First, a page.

Ask a random gamer, PC owner or not, for opinions of Doom and you’ll be lucky if you get one. Ask them for memories and you’ll get a dozen. Even those who’ve never shot the barrel and turned the imp into pixel mush remember it as if they had, its greatness written in lost man-hours, failed exams, smuggled serial cables and soiled pyjamas. Little wonder, then, that creator id Software chose to apply that legendary brand, almost a decade later, to a game that arguably didn’t need it.
As recently as 2008’s QuakeCon, designer Tim Willits and id CEO Todd Hollenshead have leapt, fiercely at times, to the defence of their studio’s biggest commercial hit. “There are three people on the internet that keep making these posts that Doom 3 was ‘bad’,” said Hollenshead in, “and they get no credibility from any other people. There’s some mass misperception out there.” Then Willits, a month later: “Games that sell over three-and-a-half million copies are not bad games.” They’re right, of course. Statistically, the three-million-and-rising club is something of a critical elite. And, yes, there are people out there who found the game difficult, whose opinions have since decayed into the kind of dismissive grunts Hollenshead describes.
Doom 3 was a kludge, part FPS, part survival horror, part modern and part anachronism. As a rollercoaster, it was meticulously plotted, winching players to the precipice with a great opening act, then plunging them into cramp-inducing terror before retrieving them, often with as literal a device as a carriage on rails, back into their comfort zone. And as an environmental mind-game it was ruthless, able to regulate pressure as strictly as a Martian airlock to a point where you could almost feel its grip around the lungs. But somewhere in the mix, things got slightly messy – something often put down to a ‘funhouse’ approach that stems exclusively from 1993.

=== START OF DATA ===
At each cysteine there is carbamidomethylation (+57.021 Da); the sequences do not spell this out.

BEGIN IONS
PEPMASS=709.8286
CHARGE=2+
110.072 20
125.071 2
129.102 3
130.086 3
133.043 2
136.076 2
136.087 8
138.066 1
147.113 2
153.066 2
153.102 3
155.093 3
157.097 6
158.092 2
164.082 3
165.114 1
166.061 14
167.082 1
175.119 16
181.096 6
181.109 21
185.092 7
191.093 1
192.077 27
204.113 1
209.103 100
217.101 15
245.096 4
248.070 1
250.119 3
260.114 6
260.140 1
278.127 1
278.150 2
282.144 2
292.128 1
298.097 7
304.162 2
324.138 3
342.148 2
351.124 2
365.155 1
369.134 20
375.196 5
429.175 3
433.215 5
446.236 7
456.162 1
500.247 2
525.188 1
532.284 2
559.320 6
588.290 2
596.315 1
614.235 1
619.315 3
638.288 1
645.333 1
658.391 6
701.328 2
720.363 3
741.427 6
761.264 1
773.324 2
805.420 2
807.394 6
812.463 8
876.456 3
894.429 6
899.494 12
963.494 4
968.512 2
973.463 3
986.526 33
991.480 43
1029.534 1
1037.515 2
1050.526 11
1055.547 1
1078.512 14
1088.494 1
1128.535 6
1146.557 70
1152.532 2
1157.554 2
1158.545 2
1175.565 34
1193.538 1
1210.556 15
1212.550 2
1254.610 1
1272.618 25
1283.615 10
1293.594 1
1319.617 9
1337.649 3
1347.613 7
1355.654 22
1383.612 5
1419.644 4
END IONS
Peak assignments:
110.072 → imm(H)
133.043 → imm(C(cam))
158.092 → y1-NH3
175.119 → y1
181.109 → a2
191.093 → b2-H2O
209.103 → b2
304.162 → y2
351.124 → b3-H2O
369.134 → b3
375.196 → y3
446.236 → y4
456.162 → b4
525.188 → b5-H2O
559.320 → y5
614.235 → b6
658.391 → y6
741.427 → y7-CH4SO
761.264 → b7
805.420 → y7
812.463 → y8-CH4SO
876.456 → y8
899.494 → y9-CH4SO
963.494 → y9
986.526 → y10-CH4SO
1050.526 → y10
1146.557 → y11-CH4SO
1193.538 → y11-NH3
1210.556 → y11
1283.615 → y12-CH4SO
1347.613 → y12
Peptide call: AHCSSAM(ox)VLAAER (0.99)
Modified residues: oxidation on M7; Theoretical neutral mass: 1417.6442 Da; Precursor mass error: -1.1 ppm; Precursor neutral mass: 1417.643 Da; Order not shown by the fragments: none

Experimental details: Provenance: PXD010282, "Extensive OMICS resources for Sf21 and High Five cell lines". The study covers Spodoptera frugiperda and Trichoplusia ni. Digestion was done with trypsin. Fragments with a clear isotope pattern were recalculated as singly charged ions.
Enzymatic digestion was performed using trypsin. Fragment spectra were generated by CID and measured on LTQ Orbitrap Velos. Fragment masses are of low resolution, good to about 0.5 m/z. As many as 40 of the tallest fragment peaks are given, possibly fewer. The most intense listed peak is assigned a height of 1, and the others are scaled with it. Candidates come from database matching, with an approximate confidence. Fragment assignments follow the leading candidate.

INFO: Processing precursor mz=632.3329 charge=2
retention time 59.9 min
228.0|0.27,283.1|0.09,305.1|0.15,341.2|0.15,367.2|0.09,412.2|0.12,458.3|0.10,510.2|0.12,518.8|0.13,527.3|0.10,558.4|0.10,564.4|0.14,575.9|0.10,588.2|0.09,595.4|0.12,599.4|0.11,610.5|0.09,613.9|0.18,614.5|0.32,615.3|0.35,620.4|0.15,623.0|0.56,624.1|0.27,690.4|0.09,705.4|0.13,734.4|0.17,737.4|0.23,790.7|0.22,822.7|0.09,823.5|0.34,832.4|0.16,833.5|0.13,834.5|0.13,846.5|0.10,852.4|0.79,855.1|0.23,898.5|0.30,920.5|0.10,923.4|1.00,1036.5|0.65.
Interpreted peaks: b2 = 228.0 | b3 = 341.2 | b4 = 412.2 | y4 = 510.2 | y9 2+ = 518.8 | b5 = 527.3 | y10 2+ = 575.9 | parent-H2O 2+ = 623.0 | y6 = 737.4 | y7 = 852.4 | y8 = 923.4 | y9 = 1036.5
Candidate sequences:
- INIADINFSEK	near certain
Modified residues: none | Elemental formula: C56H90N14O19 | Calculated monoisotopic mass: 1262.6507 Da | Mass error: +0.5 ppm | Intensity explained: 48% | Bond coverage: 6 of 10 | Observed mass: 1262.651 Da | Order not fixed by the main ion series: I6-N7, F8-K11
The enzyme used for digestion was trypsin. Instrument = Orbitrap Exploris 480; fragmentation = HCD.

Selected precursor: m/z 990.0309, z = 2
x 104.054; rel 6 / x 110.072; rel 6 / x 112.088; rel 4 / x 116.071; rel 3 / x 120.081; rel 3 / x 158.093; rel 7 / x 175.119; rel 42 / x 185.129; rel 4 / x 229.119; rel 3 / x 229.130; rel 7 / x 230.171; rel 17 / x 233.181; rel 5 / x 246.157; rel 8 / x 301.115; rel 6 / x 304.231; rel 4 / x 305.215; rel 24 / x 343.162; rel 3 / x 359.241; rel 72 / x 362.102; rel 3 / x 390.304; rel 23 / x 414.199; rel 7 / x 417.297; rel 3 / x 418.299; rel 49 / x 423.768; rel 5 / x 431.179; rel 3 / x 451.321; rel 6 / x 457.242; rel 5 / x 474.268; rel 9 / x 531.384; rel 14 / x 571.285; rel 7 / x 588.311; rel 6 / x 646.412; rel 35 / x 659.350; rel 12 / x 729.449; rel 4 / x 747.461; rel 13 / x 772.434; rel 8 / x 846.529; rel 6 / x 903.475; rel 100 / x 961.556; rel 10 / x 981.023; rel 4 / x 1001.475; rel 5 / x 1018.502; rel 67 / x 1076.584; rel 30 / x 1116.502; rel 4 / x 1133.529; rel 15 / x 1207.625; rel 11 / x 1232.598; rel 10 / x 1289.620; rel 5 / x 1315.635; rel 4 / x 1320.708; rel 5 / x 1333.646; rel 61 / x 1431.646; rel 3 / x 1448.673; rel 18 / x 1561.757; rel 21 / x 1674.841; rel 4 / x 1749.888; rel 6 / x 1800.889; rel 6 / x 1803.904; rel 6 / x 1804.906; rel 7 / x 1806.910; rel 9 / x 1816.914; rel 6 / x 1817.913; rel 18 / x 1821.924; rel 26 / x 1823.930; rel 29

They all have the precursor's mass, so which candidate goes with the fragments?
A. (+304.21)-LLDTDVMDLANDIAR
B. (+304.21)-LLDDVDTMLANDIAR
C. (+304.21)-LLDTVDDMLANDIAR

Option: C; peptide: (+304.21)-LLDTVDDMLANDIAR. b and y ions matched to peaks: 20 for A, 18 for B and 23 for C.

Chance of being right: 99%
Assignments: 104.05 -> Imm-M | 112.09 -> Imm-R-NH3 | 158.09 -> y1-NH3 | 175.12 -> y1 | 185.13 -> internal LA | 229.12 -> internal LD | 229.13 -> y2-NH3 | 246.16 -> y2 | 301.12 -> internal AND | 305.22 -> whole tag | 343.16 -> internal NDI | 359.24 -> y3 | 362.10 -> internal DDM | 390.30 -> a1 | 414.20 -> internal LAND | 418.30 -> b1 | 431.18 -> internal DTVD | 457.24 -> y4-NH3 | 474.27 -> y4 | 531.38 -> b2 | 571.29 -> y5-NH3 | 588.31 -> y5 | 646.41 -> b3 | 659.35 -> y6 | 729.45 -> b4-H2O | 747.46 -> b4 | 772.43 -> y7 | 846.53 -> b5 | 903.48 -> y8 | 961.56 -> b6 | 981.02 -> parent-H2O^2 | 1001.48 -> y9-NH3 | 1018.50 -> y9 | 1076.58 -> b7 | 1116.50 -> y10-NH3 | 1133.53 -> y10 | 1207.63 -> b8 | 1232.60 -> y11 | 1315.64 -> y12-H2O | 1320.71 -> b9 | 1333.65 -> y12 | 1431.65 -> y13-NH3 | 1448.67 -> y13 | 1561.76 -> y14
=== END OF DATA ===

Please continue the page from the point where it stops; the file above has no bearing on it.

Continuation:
The analogy was, you suspect, never designed to make Doom 3 a better game so much as a compatible one – a rightful heir to the chainsaw, the fist and that hair-metal grimoire of zombies, Cacodemons and biomechanical titans. ‘Boo!’ was its motto – and what better template, it figured, than the dangling skeletons and Jack-in-the-boxes of a mechanical ghost house. Ask many what they remember of this Doom, though, and they’ll recall a game so spring-loaded you could almost hear it creak. They might even boil it down to one recurring scene. A pile of ammo sits in an alcove black with impenetrable shadow. Knowing the outcome, you reload what you can and prepare to jog the mouse wheel through an increasingly desperate arsenal. You grab the pickup, the place glows red with Satanic glyphs, and you backpedal through weapons and corridors until the ambushing creatures are well and truly dead. Then, somewhere around the next corner, the trap resets.
Fun? Many insist that it is. Some will even call you names – nasty internet names, no less – for not jumping on that trigger, diving into the shadows, chomping the ears off those commie bastards and spitting them into the sky. Those with a milder taste for red meat tend to sit on the fence, paying due respect to some very well-manufactured – but manufactured nonetheless – terror. Others, though, find the relentless, mathematical precision of the whole thing annoying, and eventually numbing. Hitchcock said something about anticipation being better than a bang. Whatever your opinion, you have to concede there’s bang by the truckload here.
If it isn’t in your face, throwing the camera every which way with claws or teeth, the game’s behind you, throwing the camera every which way with claws or teeth. Or it’s bowling fireballs, launching homing missiles and diving across the room in less time than it takes to pull the trigger. It has a casual disregard for the time between visual and physical contact – a time in which many of the best horrors enjoy so much of their action. It’s the time in which Resident Evil 4 teaches you to fear its enemies but also admire their cunning. Silent Hill has you marvel at the bizarre and despair at the tools you’ve been given. BioShock lets you watch its society tear itself apart before its eyes turn on you. And Dead Space, makes you do the lot, mixing things up to make a copycat game unique. The biggest issue in Doom 3 isn’t that you’re given too little time to recover and reset before the next big scare – it’s that you’ve too little time to fight.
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